Maria Cohut, Medical News Today – A medical board considered whether or not regular screening for prostate cancer using the prostate-specific antigen test is truly necessary, despite the possible risks it carries.
| Should men opt for routine screening for prostate cancer?
According to the United States Preventive Services Task Force, men in the U.S. face an 11 percent lifetime risk of being diagnosed with prostate cancer and a lifetime risk of prostate cancer-related death of 2.5 percent.
Previous studies suggested that one effective way of detecting this type of cancer early is screening.
This involves prostate-specific antigen (PSA) testing, a blood test.
However, PSA testing is not always accurate and might lead to unnecessary — and invasive — biopsies, which may harm a man’s quality of life.
False positive PSA results can also result in overdiagnosis and overtreatment, which may affect a man both mentally and physically, thus impacting his overall health.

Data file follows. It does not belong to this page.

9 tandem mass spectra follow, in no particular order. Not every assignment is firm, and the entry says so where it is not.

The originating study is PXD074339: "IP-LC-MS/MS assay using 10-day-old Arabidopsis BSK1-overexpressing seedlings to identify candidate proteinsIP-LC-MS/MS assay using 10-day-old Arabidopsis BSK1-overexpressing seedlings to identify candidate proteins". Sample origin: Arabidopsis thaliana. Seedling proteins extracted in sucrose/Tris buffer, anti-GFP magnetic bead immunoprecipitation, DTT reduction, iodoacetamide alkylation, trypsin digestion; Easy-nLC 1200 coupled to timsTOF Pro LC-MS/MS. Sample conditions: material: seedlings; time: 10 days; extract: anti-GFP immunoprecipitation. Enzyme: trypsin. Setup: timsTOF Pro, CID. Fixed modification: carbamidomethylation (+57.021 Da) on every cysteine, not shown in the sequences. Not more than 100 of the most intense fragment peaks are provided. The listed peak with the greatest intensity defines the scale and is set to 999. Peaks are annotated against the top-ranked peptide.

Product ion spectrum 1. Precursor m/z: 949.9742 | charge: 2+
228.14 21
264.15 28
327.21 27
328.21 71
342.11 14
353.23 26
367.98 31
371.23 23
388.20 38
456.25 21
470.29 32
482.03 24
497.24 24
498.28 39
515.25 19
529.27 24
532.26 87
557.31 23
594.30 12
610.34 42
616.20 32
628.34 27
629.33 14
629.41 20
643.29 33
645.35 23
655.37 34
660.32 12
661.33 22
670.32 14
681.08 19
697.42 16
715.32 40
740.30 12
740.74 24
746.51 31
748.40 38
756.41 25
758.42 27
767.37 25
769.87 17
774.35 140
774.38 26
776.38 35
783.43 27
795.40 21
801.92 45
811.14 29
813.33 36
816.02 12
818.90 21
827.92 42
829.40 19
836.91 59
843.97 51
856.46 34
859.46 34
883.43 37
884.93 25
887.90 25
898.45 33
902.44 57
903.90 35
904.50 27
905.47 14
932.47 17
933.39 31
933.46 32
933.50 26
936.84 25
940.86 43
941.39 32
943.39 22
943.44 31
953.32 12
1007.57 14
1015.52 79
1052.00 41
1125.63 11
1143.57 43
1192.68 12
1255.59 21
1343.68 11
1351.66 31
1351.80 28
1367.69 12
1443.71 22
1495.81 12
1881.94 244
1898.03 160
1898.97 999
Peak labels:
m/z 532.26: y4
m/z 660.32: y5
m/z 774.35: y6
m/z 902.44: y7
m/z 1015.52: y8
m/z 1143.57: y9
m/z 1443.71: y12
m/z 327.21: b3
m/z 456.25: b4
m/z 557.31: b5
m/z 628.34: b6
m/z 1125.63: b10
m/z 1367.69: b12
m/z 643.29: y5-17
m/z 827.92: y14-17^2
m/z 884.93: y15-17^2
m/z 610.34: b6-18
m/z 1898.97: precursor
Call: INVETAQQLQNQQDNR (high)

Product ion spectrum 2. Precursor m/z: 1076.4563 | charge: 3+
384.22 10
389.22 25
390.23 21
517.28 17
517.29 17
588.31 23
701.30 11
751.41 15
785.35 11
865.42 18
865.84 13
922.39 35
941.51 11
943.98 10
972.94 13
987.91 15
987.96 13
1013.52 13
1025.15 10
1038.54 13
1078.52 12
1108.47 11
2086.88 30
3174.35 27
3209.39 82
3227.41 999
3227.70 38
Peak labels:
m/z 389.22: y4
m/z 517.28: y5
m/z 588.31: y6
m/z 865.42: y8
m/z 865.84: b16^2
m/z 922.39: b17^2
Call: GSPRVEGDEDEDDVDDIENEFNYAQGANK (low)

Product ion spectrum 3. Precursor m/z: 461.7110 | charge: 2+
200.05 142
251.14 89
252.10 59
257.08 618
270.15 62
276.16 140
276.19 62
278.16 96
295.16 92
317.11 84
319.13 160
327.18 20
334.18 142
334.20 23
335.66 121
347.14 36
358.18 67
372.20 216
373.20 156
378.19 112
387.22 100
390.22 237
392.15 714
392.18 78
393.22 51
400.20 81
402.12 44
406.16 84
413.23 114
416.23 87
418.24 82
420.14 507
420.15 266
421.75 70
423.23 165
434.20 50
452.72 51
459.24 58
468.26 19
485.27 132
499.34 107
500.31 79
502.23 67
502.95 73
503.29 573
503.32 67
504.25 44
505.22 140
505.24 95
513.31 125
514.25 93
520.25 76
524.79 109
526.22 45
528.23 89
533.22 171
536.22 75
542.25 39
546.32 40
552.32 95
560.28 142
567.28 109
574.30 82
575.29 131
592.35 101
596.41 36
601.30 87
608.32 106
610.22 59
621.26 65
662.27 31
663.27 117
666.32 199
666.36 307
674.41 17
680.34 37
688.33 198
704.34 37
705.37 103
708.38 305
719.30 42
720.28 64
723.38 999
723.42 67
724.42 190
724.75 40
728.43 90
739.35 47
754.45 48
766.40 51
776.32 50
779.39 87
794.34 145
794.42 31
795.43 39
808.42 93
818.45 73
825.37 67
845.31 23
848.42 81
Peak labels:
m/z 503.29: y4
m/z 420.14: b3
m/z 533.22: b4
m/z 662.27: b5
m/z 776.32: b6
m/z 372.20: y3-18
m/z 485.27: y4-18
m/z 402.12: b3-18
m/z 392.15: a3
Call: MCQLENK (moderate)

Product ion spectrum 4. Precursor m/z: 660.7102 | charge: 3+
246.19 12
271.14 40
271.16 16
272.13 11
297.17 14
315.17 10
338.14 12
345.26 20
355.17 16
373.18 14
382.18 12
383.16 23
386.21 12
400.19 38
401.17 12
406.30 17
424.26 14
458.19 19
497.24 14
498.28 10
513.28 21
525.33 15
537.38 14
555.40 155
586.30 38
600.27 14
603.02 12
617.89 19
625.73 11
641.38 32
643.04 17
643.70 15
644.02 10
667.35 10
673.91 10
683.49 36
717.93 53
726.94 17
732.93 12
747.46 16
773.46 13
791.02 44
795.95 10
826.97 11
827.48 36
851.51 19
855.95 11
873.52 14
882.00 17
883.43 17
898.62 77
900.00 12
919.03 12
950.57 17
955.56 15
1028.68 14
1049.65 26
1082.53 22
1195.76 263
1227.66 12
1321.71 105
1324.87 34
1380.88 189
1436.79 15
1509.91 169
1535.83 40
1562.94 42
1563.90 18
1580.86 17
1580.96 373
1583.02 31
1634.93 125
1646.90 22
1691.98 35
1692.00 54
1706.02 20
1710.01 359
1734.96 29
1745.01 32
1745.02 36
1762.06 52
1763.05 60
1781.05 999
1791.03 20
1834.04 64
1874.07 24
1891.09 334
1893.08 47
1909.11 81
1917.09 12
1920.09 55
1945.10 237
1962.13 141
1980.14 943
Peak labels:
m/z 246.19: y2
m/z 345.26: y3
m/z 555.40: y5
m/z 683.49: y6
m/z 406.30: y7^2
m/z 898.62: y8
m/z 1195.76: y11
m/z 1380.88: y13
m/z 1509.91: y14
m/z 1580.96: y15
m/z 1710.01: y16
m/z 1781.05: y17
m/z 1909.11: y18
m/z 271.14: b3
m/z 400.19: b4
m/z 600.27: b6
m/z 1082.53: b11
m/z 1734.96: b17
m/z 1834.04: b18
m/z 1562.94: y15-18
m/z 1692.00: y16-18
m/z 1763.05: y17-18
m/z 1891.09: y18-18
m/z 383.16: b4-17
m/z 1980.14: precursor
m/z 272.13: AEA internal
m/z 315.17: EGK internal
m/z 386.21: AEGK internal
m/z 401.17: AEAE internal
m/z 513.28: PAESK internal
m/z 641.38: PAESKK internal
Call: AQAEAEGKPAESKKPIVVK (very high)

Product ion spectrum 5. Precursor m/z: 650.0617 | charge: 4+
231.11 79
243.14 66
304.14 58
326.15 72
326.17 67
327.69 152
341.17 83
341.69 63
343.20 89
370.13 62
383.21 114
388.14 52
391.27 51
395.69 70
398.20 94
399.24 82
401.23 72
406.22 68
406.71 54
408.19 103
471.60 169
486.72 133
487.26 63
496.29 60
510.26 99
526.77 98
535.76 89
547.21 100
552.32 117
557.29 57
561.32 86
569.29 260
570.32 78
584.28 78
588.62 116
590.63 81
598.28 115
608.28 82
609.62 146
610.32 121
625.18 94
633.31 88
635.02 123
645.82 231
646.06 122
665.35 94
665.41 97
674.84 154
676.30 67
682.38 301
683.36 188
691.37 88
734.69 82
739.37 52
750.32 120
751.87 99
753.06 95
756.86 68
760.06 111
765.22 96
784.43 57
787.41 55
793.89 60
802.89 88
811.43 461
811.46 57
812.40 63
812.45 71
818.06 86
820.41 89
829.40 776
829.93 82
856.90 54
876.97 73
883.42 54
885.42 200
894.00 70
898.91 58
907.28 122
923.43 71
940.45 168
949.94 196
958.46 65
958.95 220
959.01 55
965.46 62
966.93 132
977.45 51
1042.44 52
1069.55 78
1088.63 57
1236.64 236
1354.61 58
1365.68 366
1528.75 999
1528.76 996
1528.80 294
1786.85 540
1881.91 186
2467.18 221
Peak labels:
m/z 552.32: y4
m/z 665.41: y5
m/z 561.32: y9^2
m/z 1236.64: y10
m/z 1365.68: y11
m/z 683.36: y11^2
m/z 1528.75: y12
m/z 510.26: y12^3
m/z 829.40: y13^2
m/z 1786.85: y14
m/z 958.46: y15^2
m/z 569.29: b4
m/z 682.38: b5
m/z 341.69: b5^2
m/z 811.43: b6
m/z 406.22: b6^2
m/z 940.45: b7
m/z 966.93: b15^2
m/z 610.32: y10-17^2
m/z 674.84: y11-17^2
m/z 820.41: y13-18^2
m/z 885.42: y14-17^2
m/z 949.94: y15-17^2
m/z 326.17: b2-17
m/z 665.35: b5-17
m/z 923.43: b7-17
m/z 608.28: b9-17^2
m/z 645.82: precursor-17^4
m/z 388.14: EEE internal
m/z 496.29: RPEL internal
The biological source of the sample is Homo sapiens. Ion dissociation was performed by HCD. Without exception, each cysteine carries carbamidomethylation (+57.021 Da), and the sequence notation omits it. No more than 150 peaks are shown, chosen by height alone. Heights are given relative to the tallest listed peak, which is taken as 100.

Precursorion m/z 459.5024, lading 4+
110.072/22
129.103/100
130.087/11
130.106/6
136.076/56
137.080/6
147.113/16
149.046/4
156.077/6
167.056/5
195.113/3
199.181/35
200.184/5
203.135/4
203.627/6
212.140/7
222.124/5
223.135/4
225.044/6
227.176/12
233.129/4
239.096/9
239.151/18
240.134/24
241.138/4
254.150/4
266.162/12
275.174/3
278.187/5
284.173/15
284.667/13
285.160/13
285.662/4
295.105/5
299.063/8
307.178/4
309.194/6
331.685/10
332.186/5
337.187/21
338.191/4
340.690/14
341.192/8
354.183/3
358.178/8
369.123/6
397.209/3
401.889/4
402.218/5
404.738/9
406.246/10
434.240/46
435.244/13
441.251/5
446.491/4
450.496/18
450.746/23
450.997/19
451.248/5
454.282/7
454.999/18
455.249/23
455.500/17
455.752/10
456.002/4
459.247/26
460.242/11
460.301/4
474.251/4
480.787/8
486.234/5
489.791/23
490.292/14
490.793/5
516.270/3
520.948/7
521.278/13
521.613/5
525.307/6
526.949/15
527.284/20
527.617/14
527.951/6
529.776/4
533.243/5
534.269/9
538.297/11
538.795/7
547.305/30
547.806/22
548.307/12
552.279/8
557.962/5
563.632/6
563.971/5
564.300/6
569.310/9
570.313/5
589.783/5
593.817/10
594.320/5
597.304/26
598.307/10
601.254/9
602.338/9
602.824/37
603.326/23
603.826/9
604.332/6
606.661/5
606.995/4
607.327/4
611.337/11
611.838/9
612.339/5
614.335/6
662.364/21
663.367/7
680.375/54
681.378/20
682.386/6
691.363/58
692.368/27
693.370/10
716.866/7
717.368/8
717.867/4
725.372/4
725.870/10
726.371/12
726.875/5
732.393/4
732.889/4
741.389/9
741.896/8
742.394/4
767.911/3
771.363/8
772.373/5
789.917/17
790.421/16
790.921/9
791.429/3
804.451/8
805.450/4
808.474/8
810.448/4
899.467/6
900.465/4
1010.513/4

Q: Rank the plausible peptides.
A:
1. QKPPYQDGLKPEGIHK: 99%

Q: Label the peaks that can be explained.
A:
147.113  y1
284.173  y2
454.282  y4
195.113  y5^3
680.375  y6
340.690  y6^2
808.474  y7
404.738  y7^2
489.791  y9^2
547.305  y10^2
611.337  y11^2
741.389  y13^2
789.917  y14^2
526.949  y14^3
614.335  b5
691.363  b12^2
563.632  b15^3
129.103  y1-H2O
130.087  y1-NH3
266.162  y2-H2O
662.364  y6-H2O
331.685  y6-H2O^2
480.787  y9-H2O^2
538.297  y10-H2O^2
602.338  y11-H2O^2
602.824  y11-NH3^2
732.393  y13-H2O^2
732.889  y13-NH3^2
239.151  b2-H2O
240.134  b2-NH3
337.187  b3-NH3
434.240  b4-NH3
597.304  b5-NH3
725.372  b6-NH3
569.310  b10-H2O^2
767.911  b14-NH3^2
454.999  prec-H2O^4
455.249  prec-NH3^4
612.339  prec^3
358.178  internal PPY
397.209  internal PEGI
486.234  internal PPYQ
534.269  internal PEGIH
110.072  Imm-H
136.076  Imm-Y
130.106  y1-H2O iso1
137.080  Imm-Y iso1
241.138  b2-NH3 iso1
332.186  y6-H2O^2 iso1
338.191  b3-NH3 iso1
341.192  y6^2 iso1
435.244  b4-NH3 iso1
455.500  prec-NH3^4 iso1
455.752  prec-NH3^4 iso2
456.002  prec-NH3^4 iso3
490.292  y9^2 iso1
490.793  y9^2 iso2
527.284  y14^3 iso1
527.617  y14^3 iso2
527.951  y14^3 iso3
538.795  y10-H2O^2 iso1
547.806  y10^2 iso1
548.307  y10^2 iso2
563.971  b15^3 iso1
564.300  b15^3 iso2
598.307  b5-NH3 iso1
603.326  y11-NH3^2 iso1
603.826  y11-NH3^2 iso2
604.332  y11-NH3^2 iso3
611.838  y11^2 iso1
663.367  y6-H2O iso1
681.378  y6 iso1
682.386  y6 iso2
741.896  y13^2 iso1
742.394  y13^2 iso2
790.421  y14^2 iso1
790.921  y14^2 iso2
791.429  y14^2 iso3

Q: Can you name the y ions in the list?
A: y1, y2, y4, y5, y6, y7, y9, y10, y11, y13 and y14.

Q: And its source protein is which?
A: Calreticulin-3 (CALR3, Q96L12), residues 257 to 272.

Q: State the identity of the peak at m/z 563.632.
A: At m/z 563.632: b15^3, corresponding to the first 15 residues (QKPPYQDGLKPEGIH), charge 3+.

So, a commission of international experts and men at high risk of prostate cancer has reviewed and analyzed the existing studies, weighing the benefits and risks of routine prostate cancer screening.
More harm than good?
Following a detailed analysis, the members of the panel concluded that routine screening for prostate cancer should not be recommended to most men as it may end up doing them more harm than good.
“Based on moderate- and low-quality evidence, PSA screening seems to increase the detection of prostate cancer of any stage, increases the detection of stage 1 and 2 prostate cancer, and slightly decreases the detection of stage 3 and 4 prostate cancer,” write the review’s authors.
“Meanwhile,” they add, “PSA screening is associated with considerable biopsy-related and cancer treatment-related complications.”
“We estimated that, for every 1,000 men screened, approximately one, three, and 25 more men will be hospitalized for sepsis, require pads for urinary incontinence, and report erectile dysfunction, respectively.”